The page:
So for the choice of /your/data/dir :
e.g. would it be better to:
1.) bind it to the same dir as Home Assistant
(in my case generic linux install of Hassio):
-v /usr/share/hassio/homeassistant:/var/lib/postgresql/data
2.) use default Docker volume location:
-v chooseVolumeName:/var/lib/postgresql/data
3.) somewhere else

I would be glad to receive any help on this…

I’m using docker compose and storing the timescale data on my btrfs raid.
But I think you can store them wherever you want and have enough space :wink:

    container_name: timescale
    restart: unless-stopped
    image: timescale/timescaledb-postgis:latest
      - /srv/dev-disk-by-id-ata-ST32000542AS_5XW2HFF9/data/docker_data/timescale:/var/lib/postgresql/data
      - /etc/localtime:/etc/localtime:ro
      - POSTGRES_USER=myuser
      - POSTGRES_PASSWORD=mypassword
      - "5442:5432"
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Is possible to use this for store states for e.g. 1 year? Will it work without any problem on raspberry pi 3?

Even if it is basically feasible, it is probably not a wise decision to run a relational database to back up long term data on a Raspberry Pi.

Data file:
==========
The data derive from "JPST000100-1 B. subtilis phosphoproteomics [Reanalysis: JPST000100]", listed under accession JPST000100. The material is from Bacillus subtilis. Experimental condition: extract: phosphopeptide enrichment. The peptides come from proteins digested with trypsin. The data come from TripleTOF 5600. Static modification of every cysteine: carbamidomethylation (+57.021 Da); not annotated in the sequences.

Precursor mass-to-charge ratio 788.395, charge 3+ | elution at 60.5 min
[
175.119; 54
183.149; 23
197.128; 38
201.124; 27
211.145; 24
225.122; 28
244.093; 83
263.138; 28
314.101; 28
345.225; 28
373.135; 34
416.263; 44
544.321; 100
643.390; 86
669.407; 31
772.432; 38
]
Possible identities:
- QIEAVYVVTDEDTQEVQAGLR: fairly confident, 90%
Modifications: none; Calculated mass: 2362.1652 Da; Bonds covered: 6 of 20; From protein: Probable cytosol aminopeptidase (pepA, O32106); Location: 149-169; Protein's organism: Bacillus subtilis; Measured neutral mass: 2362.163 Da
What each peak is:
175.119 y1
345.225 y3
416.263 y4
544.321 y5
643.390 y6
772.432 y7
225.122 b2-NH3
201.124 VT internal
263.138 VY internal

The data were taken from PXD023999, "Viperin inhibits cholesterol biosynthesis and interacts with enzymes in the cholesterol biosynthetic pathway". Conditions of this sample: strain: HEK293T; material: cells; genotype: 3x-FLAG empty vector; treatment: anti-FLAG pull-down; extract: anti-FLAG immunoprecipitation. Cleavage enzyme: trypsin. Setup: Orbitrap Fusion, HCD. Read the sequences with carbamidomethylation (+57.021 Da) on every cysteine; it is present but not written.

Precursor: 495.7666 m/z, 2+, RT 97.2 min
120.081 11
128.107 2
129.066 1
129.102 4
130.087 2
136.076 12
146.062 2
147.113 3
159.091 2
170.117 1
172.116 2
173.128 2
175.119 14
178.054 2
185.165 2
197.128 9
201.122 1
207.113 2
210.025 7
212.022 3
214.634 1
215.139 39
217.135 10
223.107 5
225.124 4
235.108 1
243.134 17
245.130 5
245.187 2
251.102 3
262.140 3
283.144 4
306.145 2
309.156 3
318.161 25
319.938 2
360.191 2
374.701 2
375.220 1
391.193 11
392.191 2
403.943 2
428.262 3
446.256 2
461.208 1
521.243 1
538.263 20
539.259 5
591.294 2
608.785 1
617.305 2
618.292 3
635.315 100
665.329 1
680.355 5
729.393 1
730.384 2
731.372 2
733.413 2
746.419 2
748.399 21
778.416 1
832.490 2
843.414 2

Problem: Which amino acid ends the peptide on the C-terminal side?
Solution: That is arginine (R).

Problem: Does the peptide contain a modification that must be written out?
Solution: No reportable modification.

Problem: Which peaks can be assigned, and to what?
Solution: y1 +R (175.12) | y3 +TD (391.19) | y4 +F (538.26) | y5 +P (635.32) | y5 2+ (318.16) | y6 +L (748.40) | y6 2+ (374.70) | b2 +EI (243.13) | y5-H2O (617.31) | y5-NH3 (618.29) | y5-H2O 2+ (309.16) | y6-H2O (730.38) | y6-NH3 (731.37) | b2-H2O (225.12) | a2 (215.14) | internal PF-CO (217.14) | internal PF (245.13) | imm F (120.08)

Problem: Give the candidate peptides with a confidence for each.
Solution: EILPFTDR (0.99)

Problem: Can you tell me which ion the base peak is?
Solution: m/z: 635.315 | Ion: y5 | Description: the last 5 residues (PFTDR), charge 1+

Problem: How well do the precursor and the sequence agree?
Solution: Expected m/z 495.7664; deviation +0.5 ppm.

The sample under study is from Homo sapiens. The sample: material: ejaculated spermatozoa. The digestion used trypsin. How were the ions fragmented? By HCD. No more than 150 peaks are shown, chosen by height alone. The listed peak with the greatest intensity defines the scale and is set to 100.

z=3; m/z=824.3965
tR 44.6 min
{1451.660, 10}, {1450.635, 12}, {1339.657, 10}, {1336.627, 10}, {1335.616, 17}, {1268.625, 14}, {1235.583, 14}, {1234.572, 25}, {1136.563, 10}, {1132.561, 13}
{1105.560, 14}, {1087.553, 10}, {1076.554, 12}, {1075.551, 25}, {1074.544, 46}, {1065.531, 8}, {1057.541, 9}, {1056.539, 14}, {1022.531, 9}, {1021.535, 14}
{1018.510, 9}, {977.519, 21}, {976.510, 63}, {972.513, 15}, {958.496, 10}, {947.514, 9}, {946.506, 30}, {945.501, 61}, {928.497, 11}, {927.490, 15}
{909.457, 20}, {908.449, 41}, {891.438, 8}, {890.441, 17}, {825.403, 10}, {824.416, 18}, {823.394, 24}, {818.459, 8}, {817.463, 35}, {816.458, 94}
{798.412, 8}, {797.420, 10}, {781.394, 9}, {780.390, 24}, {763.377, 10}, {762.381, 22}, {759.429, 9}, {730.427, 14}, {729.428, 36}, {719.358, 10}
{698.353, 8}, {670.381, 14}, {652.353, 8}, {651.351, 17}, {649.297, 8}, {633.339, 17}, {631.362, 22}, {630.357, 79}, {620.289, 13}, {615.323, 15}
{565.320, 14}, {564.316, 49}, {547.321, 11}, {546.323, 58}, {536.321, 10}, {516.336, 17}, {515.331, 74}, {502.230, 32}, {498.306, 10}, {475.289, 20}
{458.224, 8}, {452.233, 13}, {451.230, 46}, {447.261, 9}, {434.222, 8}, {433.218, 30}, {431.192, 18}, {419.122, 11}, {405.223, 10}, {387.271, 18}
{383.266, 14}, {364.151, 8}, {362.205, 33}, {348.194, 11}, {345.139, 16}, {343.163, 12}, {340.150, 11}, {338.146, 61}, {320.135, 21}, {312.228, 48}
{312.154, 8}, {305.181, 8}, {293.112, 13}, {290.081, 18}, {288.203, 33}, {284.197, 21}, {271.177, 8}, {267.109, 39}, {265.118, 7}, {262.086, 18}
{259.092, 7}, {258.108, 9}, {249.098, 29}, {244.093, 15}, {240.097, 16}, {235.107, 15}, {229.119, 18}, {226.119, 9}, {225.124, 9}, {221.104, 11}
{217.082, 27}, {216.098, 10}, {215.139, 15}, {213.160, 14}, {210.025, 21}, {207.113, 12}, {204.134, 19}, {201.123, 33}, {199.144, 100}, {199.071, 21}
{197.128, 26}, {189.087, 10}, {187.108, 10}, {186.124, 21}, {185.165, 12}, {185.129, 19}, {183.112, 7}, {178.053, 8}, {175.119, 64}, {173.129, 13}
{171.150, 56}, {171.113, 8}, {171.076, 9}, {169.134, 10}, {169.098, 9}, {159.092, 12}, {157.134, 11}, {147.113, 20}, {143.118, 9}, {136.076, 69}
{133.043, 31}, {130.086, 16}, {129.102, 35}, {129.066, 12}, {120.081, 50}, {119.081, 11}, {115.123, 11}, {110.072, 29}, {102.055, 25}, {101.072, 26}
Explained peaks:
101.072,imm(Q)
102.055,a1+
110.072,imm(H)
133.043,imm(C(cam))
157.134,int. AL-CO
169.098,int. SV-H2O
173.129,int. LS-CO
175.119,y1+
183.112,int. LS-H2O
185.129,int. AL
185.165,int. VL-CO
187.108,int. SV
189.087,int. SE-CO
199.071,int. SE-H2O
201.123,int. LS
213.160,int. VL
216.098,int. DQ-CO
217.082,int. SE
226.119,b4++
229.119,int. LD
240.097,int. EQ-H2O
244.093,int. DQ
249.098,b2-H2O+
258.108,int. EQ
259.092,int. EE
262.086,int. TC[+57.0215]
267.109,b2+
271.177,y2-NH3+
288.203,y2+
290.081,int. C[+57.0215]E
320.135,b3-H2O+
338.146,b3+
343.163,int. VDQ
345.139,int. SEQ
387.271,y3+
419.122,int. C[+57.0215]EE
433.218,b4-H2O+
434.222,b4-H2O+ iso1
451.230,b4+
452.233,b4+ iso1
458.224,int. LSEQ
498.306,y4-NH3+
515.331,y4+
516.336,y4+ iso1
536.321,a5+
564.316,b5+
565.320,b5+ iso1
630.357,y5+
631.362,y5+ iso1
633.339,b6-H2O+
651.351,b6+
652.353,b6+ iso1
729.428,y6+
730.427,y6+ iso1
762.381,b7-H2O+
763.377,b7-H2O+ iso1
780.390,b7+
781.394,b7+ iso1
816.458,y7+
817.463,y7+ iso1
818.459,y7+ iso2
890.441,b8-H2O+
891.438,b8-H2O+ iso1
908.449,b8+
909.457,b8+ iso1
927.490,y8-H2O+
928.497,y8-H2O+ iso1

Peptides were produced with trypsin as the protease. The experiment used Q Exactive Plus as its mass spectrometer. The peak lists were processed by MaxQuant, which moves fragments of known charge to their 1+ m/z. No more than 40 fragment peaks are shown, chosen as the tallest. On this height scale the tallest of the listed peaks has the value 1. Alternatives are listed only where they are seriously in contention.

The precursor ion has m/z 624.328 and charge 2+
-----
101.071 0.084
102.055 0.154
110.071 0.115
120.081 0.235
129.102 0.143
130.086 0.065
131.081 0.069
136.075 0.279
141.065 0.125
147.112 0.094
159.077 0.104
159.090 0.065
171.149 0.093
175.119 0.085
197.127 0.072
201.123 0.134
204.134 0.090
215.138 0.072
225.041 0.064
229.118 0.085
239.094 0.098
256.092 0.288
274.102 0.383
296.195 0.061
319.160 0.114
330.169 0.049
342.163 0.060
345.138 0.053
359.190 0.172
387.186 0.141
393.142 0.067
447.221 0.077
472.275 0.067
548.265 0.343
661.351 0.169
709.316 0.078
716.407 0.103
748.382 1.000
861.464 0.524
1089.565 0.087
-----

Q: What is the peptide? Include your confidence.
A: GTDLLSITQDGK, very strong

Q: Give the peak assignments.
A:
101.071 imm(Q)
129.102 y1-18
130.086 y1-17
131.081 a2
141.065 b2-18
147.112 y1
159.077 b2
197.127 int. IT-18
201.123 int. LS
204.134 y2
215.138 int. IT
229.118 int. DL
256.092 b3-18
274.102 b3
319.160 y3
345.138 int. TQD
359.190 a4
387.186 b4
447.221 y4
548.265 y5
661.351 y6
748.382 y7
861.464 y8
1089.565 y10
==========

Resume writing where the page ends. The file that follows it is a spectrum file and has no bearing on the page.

You might encounter performance issues.
Here is a very interesting blog article about the Postgress Performance on a Rasberry Pi 3:

It is also questionable whether the space on a Raspberyy Pi is sufficient for this.
Just to give you a rough idea: I currently have about 350 entities and sensors in Home Assistant being tracked. My LTSS Postgres database has been running since the beginning of the year and already occupies about 400MB:

Thank you for answer. So i need to find different solution for that what i want - store at least min, max, average for each hour for last 3 months, and then for data older than 3 months values for each day for each sensor recorded by recorder. Any idea?

Mhmm, you could perhaps write an SQL script that will take the values to the required level of aggregation and purge the values that are no longer needed.
You could run this automatically, for example with the help of CRON or pg_cron:

If you want to use another database, in MySQL there is also an event scheduler:

This way you could keep your database as small as possible.
Just a quick idea…

@CM000n @caear1987

A suggestion is to have a look in the docs for timescaledb, specifically these should be of interest:

Note: I havent tried these features myself so cant really say much else.